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Old Burial Hill Original

Regular price $225.00 USD
Regular price Sale price $225.00 USD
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This original painting is painted on 11" x 14" Arches cold press watercolor paper, and the painting is 9" x 12".  Varnished for protection. This piece is not framed.

Created for the final Light Grey Art Lab exhibition The End is Nigh.

Established in 1638, Old Burial Hill in Marblehead, Massachusetts is one of the oldest burial sites in New England. This particular graveyard features incredibly elaborate gravestones that date back as early as the seventeenth century. The most “famous” gravestones are found here, each stone is a true treasure. 

Puritan settlers were well known for their beautiful stone carvings as well as the introduction of epitaphs onto these stones. Old Burial Hill features mostly dark, blue-gray slate gravestones, which were tougher to carve into than marble. In my painting “Old Burial Hill” I was inspired by a smaller stone I spotted on a trip to Salem in 2019. This particular little stone’s tympanum (otherwise known as lunette), features a common and popular image, the winged death’s head. Old Burial Hill has dozens of ornamentally carved stones such as Susanna Jayne, who has a stone that famously presents bats, an ouroboros, skeleton, and more!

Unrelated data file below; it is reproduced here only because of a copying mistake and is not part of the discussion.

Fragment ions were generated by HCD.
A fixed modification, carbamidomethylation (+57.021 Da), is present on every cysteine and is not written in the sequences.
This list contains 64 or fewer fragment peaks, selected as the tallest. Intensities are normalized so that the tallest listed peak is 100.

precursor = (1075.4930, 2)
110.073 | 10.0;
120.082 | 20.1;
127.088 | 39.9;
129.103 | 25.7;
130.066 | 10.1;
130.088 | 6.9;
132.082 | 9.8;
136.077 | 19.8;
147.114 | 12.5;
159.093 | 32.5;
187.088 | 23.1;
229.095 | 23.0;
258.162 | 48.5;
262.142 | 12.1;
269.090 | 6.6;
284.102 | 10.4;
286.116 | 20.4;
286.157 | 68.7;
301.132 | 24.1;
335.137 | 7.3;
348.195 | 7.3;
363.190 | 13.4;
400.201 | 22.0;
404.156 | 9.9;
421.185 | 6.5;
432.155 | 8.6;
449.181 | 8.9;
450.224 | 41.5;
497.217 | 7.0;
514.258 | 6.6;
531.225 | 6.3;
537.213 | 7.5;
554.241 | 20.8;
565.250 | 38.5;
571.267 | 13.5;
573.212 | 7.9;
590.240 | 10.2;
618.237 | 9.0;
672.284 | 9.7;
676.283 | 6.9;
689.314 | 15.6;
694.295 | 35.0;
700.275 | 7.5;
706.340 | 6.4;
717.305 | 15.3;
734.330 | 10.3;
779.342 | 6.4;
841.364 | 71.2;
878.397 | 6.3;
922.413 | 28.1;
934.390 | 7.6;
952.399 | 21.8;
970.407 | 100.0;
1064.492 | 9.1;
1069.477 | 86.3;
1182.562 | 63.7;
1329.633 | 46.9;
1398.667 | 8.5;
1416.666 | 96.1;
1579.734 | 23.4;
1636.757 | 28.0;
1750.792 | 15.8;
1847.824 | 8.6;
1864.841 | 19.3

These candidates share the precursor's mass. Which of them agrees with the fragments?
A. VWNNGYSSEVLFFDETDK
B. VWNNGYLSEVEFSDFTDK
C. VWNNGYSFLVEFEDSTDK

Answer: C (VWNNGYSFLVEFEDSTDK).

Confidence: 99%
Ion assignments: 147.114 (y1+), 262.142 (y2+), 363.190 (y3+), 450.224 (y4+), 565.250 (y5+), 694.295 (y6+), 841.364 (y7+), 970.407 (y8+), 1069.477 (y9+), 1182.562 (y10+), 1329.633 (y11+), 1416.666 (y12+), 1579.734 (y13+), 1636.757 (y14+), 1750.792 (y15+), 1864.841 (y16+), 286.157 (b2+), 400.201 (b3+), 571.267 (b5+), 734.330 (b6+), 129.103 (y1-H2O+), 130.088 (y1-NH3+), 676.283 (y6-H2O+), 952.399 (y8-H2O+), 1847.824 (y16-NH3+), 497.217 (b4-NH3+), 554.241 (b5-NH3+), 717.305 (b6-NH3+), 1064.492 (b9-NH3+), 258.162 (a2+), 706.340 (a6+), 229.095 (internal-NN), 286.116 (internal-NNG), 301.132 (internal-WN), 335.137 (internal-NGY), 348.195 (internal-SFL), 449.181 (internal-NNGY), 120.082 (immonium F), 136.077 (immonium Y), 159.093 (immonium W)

The stone I chose to represent belonged to Joseph Reddan, who unfortunately passed away at the young age of ten months old. It was quite a small stone, which is normal amongst family plots. There isn't much information about the Reddan family, but young Joseph’s stone spoke to me as it wasn’t as elaborate as the other stones found in this burial site. These stones are often overlooked, and not as appreciated.

Taking care of these stones, and learning about their histories is just as important as learning about the history of our country. Death rituals, death culture, and death is embedded in each of our lives. Learning about how those were celebrated in the past, helps us come to terms with our feelings towards death today. Each stone from the seventeenth and eighteenth century tells a story. It’s up to us to listen and learn from them.